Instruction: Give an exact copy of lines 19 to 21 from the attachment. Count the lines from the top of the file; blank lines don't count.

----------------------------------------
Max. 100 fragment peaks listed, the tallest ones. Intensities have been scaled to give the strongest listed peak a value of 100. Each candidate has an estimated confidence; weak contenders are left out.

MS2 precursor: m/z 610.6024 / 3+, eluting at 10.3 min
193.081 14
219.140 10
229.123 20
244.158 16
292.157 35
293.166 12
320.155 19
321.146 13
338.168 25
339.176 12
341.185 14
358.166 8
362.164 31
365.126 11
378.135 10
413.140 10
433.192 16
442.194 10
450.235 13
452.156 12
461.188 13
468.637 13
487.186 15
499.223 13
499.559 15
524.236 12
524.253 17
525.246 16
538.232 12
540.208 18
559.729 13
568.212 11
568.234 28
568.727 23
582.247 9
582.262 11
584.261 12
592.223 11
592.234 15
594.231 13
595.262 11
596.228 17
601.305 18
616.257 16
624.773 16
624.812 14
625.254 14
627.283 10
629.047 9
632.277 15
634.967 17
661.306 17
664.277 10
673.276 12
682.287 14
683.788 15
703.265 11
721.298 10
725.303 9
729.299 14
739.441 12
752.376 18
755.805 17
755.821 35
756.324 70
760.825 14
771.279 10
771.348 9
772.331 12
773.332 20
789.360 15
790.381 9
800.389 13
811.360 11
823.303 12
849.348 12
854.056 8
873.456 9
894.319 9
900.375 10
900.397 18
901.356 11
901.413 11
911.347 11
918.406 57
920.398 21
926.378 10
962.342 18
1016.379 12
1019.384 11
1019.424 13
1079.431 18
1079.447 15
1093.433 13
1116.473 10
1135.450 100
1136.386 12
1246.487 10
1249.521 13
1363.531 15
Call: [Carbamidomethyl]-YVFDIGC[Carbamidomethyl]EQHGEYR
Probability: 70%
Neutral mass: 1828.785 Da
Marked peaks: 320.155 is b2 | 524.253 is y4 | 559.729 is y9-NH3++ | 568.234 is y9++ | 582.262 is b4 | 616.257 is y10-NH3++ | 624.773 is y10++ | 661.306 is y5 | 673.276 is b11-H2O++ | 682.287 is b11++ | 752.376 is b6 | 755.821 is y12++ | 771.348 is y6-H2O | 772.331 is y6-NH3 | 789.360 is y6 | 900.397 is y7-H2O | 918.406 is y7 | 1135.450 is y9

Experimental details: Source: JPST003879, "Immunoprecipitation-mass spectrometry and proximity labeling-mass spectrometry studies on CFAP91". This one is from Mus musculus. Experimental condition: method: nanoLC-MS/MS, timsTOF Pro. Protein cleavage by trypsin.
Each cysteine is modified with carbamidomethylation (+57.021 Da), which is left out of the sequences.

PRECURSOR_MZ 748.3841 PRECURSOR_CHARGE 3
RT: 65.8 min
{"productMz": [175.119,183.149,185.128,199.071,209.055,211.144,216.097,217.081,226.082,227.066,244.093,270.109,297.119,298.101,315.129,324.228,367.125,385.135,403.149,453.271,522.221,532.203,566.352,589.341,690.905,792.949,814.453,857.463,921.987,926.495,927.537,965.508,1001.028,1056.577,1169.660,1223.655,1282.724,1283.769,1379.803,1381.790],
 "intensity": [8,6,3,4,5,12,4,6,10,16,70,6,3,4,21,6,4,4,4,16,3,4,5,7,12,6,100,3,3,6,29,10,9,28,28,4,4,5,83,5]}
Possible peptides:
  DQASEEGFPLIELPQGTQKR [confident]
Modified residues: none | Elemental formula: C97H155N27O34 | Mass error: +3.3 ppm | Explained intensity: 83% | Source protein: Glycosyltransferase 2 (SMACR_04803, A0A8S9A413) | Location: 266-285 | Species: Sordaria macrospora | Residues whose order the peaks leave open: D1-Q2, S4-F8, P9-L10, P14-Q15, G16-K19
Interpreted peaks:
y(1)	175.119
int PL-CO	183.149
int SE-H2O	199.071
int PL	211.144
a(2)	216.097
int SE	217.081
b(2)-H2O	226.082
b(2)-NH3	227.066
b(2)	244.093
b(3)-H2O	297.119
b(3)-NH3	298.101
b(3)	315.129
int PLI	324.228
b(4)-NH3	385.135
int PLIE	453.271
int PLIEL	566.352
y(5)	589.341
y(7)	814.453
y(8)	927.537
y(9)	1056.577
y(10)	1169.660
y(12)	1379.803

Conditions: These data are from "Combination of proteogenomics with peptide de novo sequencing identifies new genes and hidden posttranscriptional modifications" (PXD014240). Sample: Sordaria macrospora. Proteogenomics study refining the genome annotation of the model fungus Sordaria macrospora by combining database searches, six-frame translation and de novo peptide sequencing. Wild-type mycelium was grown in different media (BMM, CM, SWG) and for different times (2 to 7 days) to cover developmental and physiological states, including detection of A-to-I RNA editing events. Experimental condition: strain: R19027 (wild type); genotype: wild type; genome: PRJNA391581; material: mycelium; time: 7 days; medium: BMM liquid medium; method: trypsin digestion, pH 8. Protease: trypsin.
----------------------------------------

433.192 16
442.194 10
450.235 13